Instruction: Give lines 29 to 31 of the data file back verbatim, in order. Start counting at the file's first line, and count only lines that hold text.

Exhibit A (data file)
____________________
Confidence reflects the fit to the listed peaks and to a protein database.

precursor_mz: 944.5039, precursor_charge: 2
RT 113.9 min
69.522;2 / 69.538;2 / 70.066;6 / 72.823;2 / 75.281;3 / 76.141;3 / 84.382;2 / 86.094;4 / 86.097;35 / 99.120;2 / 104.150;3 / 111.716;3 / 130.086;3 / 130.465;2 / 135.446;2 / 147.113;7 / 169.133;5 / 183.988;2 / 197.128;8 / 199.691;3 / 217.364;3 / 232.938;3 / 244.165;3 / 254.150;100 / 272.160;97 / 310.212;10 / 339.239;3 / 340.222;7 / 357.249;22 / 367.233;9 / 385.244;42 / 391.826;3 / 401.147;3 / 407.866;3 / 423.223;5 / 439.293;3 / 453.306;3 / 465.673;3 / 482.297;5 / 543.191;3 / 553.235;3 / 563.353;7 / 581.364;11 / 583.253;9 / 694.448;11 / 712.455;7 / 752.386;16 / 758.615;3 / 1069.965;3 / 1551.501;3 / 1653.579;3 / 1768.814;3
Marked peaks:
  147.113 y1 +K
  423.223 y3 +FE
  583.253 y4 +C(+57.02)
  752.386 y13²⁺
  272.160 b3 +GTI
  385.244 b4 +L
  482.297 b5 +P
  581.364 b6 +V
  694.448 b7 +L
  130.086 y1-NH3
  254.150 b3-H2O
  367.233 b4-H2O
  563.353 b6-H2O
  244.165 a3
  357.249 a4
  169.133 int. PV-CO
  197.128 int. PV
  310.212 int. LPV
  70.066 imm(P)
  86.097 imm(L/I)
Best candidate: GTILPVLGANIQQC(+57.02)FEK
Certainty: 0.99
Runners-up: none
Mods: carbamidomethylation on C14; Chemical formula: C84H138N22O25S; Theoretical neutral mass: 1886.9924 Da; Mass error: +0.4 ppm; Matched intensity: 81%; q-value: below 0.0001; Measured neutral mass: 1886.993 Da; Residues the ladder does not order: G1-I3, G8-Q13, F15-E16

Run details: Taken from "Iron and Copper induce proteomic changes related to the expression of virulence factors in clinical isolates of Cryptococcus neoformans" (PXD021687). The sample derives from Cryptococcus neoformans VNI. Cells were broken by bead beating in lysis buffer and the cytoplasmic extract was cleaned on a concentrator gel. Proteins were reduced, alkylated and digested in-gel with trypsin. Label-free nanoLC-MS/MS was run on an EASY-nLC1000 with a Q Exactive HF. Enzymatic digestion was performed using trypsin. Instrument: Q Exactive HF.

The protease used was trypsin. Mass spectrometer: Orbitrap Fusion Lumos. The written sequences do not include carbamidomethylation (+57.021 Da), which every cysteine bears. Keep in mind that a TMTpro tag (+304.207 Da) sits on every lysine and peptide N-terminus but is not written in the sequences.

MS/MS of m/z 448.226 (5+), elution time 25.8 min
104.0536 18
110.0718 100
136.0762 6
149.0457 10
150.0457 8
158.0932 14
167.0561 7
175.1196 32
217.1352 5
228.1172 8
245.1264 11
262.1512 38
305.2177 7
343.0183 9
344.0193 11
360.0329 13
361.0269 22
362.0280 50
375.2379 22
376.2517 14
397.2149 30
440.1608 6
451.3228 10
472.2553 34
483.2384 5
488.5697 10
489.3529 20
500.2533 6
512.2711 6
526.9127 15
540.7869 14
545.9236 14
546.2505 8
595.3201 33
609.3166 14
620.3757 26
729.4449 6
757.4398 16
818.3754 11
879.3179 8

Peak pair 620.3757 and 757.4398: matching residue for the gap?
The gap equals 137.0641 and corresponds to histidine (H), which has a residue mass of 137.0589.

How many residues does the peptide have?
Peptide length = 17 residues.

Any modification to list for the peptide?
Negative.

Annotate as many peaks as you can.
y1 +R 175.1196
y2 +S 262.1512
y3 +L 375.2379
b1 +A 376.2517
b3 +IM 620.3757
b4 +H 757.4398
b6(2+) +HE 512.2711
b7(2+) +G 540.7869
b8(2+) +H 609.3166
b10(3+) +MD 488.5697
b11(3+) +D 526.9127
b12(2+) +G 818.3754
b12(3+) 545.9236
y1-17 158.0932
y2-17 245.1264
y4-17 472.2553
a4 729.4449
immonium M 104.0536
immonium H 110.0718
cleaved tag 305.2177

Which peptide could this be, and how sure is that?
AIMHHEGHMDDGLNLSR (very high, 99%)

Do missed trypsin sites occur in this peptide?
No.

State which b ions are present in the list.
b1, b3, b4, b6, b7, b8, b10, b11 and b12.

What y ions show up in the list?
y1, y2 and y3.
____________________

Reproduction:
Mods: carbamidomethylation on C14; Chemical formula: C84H138N22O25S; Theoretical neutral mass: 1886.9924 Da; Mass error: +0.4 ppm; Matched intensity: 81%; q-value: below 0.0001; Measured neutral mass: 1886.993 Da; Residues the ladder does not order: G1-I3, G8-Q13, F15-E16

Run details: Taken from "Iron and Copper induce proteomic changes related to the expression of virulence factors in clinical isolates of Cryptococcus neoformans" (PXD021687). The sample derives from Cryptococcus neoformans VNI. Cells were broken by bead beating in lysis buffer and the cytoplasmic extract was cleaned on a concentrator gel. Proteins were reduced, alkylated and digested in-gel with trypsin. Label-free nanoLC-MS/MS was run on an EASY-nLC1000 with a Q Exactive HF. Enzymatic digestion was performed using trypsin. Instrument: Q Exactive HF.

The protease used was trypsin. Mass spectrometer: Orbitrap Fusion Lumos. The written sequences do not include carbamidomethylation (+57.021 Da), which every cysteine bears. Keep in mind that a TMTpro tag (+304.207 Da) sits on every lysine and peptide N-terminus but is not written in the sequences.